Potato chips costing more? AP’s exclusive reporting illustrates global warming’s potential global impact on harvested crops.

After reporting for years on life-or-death results of global warming such as floods and wildfires, Traverse City, Michigan, correspondent John Flesher uncovered another serious but little-recognized consequence: Climate change poses an increasingly troublesome and costly threat to food crop storage in the United States and much of the world. 

To illustrate the issue, Flesher and this all-formats AP team looked at an everyday snack food. Michigan is the top U.S. producer of potatoes used for chips, thanks to a mild climate that lets farmers store their crops for months using only outdoor air to cool them. 

Flesher, a member of the Global Environmental Beat Team, came across a scientific paper warning that those hospitable conditions will become scarcer this century as the planet gets hotter. Climate models suggest things will get especially dicey after fall harvest, when the temperature of potatoes must be lowered quickly to avoid spoilage. 

Intrigued, he found similar dangers for other important crops: apples in the Northeast and Northwest; peanuts in the Southeast; lettuce in the Southwest; tomatoes in the Ohio Valley. And the problem isn’t limited to the U.S. In Sub-Saharan Africa, subsistence farmers are finding it harder to store grain as global warming worsens rotting and pest infestations.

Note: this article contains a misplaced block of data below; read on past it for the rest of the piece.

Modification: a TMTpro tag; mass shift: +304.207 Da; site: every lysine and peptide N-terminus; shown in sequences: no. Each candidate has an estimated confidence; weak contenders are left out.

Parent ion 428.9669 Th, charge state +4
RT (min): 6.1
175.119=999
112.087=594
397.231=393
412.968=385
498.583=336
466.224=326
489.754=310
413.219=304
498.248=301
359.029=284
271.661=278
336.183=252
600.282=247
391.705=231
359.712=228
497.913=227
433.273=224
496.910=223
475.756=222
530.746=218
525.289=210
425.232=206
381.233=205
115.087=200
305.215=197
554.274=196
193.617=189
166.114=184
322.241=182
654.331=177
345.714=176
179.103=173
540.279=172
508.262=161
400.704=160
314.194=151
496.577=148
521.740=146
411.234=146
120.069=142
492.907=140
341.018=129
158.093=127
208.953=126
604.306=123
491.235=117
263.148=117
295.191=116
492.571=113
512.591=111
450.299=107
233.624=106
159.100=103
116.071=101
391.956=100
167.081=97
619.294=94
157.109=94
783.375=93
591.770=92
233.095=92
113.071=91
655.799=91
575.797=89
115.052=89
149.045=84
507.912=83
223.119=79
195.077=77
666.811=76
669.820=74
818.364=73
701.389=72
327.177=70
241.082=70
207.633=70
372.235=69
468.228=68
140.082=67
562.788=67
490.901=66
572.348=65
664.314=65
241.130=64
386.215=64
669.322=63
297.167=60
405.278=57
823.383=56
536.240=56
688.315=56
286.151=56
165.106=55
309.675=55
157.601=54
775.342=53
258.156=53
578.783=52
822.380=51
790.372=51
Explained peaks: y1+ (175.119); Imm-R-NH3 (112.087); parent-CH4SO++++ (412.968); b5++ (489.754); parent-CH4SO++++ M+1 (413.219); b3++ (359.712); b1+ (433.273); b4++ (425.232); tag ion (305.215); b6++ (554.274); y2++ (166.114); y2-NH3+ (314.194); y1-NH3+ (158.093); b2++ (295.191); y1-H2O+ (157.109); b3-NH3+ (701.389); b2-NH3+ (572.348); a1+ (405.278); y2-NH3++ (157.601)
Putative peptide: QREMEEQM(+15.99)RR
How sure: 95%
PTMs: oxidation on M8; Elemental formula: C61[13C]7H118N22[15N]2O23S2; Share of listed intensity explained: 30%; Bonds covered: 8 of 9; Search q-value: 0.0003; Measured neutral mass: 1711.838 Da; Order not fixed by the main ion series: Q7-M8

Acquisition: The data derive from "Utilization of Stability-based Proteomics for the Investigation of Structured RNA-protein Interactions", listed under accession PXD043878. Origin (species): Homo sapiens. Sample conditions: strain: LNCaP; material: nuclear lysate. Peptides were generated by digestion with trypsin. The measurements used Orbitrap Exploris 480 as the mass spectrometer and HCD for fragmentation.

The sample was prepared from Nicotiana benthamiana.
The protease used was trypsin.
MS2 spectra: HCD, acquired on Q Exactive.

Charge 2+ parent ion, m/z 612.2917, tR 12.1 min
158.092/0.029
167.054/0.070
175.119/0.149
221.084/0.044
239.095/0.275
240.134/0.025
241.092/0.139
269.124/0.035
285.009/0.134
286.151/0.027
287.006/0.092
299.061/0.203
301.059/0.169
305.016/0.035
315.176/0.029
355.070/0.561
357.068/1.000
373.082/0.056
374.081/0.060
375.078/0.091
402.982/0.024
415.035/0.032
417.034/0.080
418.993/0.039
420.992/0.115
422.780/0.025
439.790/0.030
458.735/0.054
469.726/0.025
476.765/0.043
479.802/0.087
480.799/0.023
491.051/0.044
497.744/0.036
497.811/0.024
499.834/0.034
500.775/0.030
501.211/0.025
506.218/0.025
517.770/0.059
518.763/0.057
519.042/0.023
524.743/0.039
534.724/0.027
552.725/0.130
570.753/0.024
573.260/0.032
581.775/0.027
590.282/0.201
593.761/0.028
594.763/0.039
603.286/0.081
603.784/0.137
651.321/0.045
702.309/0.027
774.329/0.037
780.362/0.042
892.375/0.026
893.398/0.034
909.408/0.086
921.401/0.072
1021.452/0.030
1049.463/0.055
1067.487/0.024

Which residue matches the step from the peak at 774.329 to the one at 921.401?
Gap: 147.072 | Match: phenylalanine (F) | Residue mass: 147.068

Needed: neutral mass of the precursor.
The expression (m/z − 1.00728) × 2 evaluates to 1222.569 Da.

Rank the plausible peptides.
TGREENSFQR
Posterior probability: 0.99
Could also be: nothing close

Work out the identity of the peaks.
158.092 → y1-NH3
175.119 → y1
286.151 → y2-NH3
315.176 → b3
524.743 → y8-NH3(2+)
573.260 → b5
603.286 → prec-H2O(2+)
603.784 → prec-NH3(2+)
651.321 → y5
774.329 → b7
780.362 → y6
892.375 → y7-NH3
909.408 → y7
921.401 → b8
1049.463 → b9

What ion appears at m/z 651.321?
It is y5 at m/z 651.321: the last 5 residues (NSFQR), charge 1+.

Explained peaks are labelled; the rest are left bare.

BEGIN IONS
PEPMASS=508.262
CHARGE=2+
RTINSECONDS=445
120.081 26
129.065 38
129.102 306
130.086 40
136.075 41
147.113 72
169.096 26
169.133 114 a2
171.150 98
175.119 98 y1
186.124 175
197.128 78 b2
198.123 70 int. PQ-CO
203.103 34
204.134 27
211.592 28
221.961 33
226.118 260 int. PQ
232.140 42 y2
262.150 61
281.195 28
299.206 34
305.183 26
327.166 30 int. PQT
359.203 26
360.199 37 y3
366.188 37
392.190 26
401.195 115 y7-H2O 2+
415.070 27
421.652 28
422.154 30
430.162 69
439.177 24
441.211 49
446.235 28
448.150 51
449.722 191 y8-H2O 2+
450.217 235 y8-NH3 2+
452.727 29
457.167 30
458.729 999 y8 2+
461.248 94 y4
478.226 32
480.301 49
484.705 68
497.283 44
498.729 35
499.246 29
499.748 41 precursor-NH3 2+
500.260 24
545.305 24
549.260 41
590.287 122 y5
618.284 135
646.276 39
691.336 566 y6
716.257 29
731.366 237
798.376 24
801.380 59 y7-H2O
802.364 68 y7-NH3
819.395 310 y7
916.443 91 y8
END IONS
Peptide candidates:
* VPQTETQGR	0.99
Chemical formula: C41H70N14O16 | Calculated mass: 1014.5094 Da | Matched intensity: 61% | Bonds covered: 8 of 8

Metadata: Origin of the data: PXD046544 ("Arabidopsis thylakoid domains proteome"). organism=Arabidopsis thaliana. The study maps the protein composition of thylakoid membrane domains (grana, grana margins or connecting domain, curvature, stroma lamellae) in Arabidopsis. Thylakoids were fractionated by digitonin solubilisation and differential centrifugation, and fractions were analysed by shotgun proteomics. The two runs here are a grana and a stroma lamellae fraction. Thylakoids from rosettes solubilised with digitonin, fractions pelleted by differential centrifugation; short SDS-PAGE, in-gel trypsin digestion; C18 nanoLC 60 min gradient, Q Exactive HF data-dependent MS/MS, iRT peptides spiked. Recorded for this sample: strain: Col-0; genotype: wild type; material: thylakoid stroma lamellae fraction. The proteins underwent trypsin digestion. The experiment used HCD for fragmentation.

Flesher teamed with Detroit-based video journalist Mike Householder and photographer Carlos Osorio to report on the growing threat to food crop storage. To help readers and viewers visualize the problem and put a human face on it, they visited the potato farm of a Michigan family now using refrigerators to supplement the ventilation fans that had been sufficient for generations.  They also visited a manufacturer of cooling systems that will be increasingly necessary for potatoes, beets, carrots and onions. The takeaway: Such equipment, and the energy to run it, likely will drive up costs for farmers and consumers.

The team’s exclusive, all-formats package drew strong online play, from the Miami Herald to the (Minneapolis) Star Tribune, the San Francisco Chronicle and numerous others. The story fronted the Detroit Free Press, and drew some 2,900 pageviews to apnews.com with 2,800 Facebook interactions. Customers were also drawn to Householder’s engaging video, showing the handling and storage of potatoes before they hit the fryer.

For relatable coverage that calls attention to an underreported consequence of climate change — one with widespread implications — the team of Flesher, Householder and Osorio wins this week’s Best of the States award.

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